If the person says “no thank-you” to help, say something like “have a good day” and leave them alone at once. Don’t press them. I understand why people do, but the harassment value of that can become a problem, particularly when we’re talking to the 6th person to offer help in 8 minutes! In that type of situation, we need to be able to say no thank-you quickly and get on with what we are doing, without having to spend ages arguing about it.

If the person says “yes” to help, try to do what they ask as much as possible.

If you aren’t sure what they want you to do next, questions like “how would you like to do this?”; “do you want to take my arm?”, “would it help if I held your stick?”, are generally completely fine. People tend to get good at explaining what they need done.

 

Cherry Foster

 

 

*With visual impairment, I think this problem arises partly because it genuinely is appropriate to touch a person with VI with whom you are interacting more than you would someone fully sighted. This is because it is a way of using a different sense to compensate for the absence of vision.

However, while it is appropriate to use touch more when interaction has been established, in my opinion it is actually less appropriate to try to establish an interaction with a person with VI needs by touch, due to the fact that they may not know you are there.  (Unless they are also deaf – I have no idea what it is appropriate to do in those circumstances, as none of my “ask verbally like this” stuff can be assumed to work in that case. In the UK, people who are also deaf will often add red stripes to their white cane to alert people to the need for a modified response).

A letter to a hospital

Non-judgmentalism includes not judging when the issue is moral standards we believe in.

[I wish to raise a concern] about policy stated in a notice in the waiting room which I felt raises legitimate concerns about whether the paramount priority of patient care is being maintained.

The notice said that the hospital would not allow patients to refuse treatment from a particular member of staff on racist grounds, and that any refusal of treatment on such grounds could be considered refusal of treatment altogether.

I was horrified to find that any patient of yours refuses to be treated by a particular person for such reasons. Racism is very wrong, and its ongoing presence in our communities is rightly a deep concern.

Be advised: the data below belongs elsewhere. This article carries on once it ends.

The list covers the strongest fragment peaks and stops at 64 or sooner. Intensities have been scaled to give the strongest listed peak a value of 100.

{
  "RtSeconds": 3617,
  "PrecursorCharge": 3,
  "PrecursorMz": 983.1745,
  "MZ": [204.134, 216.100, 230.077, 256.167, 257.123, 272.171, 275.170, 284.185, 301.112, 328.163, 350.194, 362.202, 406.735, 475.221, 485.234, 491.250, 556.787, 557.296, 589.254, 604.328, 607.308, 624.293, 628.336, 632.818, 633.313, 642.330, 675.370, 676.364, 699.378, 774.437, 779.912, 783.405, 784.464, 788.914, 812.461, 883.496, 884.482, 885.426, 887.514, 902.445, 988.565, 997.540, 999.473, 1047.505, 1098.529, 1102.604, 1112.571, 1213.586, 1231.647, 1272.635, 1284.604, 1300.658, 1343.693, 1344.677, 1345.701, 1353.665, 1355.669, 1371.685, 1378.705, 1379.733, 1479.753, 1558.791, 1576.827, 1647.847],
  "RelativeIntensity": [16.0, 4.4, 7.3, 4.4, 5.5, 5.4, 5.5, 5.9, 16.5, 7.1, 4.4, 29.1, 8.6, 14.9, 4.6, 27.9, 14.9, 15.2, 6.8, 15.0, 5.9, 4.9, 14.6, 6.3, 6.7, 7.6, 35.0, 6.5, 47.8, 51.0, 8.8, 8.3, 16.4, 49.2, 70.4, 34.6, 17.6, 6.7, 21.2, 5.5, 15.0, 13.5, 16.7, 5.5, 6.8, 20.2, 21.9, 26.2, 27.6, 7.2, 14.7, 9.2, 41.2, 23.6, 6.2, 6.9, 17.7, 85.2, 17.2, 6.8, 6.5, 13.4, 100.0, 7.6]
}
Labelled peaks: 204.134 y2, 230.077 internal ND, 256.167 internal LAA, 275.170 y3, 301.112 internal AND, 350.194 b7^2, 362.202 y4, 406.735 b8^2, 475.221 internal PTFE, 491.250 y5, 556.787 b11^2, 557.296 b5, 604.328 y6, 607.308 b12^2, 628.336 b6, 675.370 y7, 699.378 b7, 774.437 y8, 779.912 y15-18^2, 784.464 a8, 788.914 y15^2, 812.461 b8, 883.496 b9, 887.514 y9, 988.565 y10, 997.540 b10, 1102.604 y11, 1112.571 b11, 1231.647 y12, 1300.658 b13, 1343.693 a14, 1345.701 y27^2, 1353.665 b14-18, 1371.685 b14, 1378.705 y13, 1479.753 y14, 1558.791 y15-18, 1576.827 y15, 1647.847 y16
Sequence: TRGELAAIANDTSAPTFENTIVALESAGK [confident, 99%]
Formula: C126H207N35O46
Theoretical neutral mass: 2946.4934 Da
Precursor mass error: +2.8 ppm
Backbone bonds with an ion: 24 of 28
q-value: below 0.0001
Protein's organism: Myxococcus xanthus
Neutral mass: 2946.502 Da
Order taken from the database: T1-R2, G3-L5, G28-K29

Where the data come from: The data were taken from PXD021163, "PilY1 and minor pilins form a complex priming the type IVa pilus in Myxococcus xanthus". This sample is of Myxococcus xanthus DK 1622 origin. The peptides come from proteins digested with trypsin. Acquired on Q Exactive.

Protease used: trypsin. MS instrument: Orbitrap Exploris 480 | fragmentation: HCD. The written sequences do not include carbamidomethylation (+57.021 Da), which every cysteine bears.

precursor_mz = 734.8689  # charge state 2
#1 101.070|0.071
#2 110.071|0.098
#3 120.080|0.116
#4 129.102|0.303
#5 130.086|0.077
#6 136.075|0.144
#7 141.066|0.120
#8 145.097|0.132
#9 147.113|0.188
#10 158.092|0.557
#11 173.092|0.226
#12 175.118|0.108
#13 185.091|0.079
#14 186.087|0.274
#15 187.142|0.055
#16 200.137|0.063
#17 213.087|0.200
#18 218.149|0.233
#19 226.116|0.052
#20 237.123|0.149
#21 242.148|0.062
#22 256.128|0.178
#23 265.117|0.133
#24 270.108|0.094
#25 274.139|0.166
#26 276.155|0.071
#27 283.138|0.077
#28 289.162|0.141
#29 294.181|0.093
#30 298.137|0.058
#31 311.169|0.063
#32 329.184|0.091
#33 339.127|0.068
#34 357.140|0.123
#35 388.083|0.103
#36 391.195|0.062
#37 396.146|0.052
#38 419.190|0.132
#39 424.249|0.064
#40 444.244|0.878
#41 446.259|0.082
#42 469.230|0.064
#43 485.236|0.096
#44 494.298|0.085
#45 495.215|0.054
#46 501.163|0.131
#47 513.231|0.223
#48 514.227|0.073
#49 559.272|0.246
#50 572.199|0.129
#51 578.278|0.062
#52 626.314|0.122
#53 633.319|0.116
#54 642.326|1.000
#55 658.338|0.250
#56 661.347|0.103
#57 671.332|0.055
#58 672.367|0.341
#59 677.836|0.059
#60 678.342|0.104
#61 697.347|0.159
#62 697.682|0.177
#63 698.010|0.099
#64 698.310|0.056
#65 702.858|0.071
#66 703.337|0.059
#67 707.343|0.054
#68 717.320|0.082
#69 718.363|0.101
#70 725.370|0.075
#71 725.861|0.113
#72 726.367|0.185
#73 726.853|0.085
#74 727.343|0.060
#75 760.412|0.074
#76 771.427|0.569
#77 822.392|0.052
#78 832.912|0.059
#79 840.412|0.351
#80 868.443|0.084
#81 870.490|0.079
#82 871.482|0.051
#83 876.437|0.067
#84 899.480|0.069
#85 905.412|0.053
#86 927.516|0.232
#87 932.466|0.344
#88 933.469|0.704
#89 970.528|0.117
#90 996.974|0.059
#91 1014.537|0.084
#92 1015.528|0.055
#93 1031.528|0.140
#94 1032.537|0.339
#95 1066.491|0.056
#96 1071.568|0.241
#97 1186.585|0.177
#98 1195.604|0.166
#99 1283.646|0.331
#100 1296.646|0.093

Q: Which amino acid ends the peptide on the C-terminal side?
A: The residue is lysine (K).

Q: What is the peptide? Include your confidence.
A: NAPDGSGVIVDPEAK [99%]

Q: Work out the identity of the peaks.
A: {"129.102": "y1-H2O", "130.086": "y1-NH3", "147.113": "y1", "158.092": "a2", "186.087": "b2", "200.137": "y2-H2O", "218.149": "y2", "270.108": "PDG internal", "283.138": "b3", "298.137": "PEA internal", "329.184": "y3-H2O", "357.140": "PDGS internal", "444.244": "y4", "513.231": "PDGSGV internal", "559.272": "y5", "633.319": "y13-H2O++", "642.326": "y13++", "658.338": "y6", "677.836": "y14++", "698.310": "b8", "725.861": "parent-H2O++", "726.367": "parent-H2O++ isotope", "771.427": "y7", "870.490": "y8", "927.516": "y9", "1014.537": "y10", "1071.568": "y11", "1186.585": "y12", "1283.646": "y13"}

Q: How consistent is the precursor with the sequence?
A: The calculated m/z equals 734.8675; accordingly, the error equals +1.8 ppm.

However, I was more horrified that a hospital would consider responding to the problem in this particular way. Granted, patient care requires politeness and mutual respect, and I think it is quite reasonable to insist that no one responsible for their actions uses certain types of language within the hospital. But this is different from removing the patient’s autonomy to ask for a different doctor irrespective of whether their reason is good or bad.

For one thing, it creates a practical problem, at the minimum being a cover for incompetence, and at the worst, an abusers’ charter. Suppose a woman (or a man) believes that a doctor (or other member of staff) is using medical access to her body as a cover for groping her sexually, and that doctor is of a different race.

Such a policy puts her in a situation where if she requests to be transferred, but cannot prove a complaint, she is liable to be accused of racism if she requests to be treated by someone else. This may prevent her receiving treatment or trap her in a situation where the price of treatment is submitting to abuse. In cases where a person is not happy with the doctor’s competence, playing the race card to block their access to another doctor is likely to be even easier, as such concerns are often instinctive rather than analytical. The only way of preventing this is not to regard the patient’s possible reasons for making the request as a relevant factor.

I would also ask whether refusing someone treatment because they are being racist is really any different, in theory, from refusing a pregnant woman treatment because she refuses to marry the father of the child. The precise similarities and differences of the two cases are interesting, but the question is worth asking. It is usually argued that it is right for medical practice to aim to be non-judgemental about moral issues.

I appreciate the awfulness of racism, and the fact that the policy is a natural reaction to it. However, I think in the case of a hospital, it is necessary to stop at insisting that people must not be verbally or physically abusive, and not to reduce the autonomy of patients to make choices about who treats them.

 

Any thoughts, further arguments for this position, counter-arguments to it, or experiences of (probable or indisputable) racism in such circumstances, or of being accused of racism, or being unwilling to make a request for a different reason for fear of being accused?  It is hardly a simple question.

Cherry Foster